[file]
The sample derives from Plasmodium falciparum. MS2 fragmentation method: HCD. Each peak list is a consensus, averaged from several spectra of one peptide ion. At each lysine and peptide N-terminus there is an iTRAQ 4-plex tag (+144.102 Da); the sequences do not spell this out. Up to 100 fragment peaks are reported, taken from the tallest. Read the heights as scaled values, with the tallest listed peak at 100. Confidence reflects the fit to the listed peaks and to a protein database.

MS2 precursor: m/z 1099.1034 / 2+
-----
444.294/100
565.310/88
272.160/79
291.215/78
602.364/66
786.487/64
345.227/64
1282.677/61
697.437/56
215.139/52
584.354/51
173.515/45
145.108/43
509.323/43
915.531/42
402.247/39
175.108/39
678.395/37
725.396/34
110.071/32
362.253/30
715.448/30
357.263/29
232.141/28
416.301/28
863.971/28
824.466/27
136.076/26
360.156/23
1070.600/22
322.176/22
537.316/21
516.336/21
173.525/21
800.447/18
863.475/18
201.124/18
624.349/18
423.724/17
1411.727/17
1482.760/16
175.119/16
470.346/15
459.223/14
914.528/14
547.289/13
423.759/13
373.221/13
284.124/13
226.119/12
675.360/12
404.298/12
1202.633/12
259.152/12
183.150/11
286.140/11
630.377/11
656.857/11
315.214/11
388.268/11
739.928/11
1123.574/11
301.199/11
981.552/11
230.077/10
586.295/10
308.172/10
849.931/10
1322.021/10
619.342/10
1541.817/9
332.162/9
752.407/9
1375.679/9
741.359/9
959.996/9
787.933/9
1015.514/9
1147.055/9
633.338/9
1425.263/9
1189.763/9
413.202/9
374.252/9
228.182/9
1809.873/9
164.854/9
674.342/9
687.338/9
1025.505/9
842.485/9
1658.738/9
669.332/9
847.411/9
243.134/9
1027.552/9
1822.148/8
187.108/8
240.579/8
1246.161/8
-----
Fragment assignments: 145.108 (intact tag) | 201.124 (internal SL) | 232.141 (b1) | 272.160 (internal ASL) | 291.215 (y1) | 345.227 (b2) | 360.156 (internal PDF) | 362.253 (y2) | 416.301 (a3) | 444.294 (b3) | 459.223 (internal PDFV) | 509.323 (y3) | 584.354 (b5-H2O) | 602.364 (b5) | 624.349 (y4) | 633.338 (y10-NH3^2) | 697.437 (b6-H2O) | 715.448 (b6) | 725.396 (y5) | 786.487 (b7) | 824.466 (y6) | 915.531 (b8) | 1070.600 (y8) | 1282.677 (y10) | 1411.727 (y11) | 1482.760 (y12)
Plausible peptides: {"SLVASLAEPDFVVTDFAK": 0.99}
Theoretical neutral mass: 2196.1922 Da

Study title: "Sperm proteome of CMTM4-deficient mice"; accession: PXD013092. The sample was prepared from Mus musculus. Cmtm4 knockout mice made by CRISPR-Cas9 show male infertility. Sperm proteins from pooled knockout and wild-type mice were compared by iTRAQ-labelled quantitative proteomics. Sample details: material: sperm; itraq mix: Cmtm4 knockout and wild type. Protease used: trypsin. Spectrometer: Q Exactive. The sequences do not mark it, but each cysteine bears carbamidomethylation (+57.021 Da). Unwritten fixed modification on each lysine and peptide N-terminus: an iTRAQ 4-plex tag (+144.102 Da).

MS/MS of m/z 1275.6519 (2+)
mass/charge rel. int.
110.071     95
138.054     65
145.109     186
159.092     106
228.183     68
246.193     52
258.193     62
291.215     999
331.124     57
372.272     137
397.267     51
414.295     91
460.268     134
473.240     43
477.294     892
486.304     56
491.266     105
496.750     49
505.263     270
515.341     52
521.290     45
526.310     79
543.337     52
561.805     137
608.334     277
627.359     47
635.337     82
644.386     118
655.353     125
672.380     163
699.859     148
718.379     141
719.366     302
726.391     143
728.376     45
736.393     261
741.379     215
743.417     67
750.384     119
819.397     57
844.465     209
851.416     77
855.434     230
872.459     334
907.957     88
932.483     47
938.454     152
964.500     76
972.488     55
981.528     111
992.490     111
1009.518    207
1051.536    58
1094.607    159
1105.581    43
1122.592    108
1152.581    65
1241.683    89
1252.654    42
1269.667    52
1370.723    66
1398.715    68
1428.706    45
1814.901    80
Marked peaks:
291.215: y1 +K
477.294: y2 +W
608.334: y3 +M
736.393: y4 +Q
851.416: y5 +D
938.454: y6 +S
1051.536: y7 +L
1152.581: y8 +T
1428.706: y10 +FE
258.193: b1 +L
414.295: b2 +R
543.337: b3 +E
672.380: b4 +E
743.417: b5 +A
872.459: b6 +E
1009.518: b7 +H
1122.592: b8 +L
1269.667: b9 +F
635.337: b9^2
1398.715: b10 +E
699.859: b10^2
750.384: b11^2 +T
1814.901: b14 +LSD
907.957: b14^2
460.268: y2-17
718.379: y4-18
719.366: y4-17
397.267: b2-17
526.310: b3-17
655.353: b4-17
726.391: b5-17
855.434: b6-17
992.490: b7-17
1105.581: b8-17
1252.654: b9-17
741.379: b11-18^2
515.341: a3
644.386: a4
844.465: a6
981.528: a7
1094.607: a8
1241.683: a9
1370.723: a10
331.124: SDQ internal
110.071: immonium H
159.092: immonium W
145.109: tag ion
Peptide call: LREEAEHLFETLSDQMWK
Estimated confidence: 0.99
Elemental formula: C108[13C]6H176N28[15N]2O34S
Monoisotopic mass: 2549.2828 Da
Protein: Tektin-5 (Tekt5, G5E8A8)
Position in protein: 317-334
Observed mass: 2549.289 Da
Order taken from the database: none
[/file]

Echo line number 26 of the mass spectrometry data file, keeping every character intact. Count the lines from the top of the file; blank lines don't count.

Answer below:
357.263/29